One of the key properties of Markov process descriptions of equilibrium systems is called detailed balance which derives from something called a master equation. A master equation represents how a stochastic system transitions from one state to the next. Detailed balance is the idea that if a system has two states m and m’ that it is equally likely to transition from m to m’ as from m’ to m, i.e., equally likely to transition one way as the other. This is a fundamental statement of equilibrium.

In order for a Markov process to do work, it has to violate detailed balance for some short amount of time. Violations of detailed balance manifest as a force because they increase the likelihood of a state transition in one direction versus another. This idea is fundamental to non-equilibrium processes, but we now know it applies to “equilibrium” processes as well, because, in reality, there is no such thing as equilibrium at all time scales, i.e., equilibrium is not scale invariant.

This theory helped the University of Arkansas team prove that a particle of graphene under Brownian motion can generate power which is then piped through a pair of diodes to convert from AC to two DC currents and dissipated in a resistor. The theory is that if Brownian motion can generate a DC current like this, it can be dissipated in something else, possibly at a later time, like powering a microchip or a small LED.

Indeed, this is not the first time that a microscopic “engine” has been seen experimentally. In 2016, a Spanish team published an investigation of a Brownian engine where thermal fluctuations created deviations from the 2nd law of thermodynamics, allowing work to be done even in thermal equilibrium. They observed a single trapped particle of polystyrene immersed in water and saw how it could violate Carnot’s law of engine efficiency (essentially extracting energy in thermal equilibrium).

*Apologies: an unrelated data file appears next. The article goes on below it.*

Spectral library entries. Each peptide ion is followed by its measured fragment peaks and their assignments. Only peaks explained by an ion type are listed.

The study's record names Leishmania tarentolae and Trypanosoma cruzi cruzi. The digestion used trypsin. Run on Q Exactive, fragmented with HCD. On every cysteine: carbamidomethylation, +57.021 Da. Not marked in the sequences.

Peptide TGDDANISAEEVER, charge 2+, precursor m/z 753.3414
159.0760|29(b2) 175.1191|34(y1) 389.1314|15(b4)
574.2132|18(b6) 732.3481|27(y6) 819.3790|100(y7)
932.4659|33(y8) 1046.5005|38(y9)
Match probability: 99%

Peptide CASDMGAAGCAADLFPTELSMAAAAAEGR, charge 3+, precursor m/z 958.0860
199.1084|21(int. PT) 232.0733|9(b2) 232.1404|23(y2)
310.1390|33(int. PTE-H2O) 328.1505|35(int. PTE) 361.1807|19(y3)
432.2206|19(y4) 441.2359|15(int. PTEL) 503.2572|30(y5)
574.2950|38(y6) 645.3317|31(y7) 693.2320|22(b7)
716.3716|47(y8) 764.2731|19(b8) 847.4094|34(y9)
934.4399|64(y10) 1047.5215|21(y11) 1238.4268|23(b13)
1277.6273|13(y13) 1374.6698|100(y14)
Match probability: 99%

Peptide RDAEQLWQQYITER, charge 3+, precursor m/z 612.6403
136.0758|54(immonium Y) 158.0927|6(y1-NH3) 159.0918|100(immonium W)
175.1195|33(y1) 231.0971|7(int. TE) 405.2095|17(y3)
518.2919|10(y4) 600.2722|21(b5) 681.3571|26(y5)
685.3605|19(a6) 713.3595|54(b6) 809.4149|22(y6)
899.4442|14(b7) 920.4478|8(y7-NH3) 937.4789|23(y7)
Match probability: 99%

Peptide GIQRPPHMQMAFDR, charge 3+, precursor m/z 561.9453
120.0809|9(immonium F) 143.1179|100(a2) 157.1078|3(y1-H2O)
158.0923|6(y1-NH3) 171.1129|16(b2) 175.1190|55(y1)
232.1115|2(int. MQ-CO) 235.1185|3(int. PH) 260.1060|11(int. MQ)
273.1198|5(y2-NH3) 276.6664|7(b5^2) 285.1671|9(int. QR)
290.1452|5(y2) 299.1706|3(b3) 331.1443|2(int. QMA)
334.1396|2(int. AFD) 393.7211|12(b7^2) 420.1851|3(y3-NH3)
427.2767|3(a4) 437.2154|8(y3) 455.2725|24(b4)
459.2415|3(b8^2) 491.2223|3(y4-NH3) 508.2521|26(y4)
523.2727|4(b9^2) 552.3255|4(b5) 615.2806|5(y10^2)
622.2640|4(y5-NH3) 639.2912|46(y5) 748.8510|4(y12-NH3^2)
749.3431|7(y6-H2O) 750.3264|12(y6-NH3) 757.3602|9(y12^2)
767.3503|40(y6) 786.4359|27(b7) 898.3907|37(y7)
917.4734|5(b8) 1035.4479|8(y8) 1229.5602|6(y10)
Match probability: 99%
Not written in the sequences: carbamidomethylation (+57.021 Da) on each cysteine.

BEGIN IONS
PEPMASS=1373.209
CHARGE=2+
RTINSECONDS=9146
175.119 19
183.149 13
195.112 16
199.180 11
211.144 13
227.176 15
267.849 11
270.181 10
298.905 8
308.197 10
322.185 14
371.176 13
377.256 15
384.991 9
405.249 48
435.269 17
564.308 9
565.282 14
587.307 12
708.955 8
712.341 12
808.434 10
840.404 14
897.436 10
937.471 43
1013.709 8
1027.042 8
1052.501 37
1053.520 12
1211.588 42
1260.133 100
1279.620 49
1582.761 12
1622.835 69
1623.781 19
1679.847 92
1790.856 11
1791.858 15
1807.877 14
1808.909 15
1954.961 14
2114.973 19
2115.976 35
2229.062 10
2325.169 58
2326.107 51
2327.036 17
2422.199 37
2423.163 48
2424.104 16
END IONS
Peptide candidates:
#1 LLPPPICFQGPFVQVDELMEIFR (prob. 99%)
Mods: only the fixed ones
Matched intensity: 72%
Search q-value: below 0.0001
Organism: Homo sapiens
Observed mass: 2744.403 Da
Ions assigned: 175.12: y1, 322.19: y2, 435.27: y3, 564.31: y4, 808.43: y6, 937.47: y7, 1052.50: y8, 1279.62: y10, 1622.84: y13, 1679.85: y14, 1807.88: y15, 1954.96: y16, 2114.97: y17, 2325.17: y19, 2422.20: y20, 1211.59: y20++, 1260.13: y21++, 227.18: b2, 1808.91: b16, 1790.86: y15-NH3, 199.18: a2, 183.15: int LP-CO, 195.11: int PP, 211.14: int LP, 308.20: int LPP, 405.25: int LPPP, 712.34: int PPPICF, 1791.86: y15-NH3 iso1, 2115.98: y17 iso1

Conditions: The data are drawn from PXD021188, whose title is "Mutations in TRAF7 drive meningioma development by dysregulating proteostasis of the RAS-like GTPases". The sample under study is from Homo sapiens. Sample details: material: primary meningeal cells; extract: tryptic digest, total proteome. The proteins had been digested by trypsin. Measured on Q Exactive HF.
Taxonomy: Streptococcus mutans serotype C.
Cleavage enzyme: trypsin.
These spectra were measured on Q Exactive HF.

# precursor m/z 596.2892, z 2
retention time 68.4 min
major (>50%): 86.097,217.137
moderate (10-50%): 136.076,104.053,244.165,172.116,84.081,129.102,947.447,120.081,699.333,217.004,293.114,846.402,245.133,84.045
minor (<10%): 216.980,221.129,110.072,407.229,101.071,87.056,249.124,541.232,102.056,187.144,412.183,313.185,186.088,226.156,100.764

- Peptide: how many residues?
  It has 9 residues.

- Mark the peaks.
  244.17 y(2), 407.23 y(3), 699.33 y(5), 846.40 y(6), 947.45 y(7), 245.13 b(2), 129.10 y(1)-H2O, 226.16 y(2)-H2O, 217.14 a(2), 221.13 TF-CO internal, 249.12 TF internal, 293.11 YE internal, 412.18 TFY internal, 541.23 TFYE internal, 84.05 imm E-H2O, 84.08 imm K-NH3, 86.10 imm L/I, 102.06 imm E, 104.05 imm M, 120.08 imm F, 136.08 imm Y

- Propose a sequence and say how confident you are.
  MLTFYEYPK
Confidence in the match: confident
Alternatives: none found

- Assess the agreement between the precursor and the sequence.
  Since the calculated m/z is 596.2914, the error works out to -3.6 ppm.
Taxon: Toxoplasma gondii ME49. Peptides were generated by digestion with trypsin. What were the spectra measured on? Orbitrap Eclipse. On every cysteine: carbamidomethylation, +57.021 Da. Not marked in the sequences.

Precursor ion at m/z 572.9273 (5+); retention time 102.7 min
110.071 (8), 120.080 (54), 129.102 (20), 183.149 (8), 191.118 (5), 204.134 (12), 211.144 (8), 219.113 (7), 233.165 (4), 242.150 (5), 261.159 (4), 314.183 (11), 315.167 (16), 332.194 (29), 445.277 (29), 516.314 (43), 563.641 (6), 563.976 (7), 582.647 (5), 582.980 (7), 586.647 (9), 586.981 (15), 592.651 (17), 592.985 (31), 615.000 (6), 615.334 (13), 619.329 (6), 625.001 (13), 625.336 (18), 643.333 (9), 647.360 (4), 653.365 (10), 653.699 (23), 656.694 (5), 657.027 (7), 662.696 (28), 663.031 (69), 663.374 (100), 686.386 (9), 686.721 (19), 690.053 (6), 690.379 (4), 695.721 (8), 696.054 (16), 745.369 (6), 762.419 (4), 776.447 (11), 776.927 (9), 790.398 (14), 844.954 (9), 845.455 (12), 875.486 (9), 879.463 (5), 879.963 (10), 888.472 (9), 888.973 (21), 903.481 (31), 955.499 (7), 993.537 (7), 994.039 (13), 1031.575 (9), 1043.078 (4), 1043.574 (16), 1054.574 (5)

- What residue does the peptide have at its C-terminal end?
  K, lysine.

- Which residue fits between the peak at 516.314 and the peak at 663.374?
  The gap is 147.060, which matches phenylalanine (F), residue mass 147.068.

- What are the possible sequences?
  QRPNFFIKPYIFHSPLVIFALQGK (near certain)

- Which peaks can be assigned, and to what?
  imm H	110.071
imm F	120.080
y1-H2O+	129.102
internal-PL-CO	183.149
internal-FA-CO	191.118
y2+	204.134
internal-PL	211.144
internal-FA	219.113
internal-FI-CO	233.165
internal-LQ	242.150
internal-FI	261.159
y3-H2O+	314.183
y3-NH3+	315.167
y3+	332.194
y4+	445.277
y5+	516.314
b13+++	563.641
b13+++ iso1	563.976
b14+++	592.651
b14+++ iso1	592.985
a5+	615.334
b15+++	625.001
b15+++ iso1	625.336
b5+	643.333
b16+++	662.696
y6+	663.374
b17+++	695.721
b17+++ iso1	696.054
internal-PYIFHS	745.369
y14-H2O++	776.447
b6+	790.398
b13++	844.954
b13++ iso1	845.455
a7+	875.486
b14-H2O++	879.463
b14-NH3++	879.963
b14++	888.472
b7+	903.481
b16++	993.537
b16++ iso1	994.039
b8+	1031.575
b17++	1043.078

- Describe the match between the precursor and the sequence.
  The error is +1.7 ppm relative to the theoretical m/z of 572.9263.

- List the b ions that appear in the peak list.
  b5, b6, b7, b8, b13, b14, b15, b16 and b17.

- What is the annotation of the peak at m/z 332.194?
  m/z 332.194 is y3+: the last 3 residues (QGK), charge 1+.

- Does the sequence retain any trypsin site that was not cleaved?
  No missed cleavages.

From this, it may be possible to create large arrays of nano-scale engines to produce energy, though the power and expense required to trap these particles may exceed that which they generate. One would need a passive trap, with graphene perhaps offering the answer in that its particles are trapped in its lattice of carbon molecules. The ability to generate this power in a vacuum may also make it applicable to space technology where a vacuum is readily available. Practical applications may be far off, however. The amount of power generated in the experiment is in the picowatts or trillionths of a watt so the likelihood that your next iPhone will generate its own power from graphene is highly unlikely.

Evans, Denis J.; Cohen, E. G. D.; Morriss, G. P. (1993). “Probability of second law violations in shearing steady states”. Physical Review Letters. 71 (15)

Thibado, P. M., et al. “Fluctuation-induced current from freestanding graphene.” Physical Review E 102.4 (2020): 042101.

Martínez, Ignacio A., et al. “Brownian carnot engine.” Nature physics 12.1 (2016): 67–70.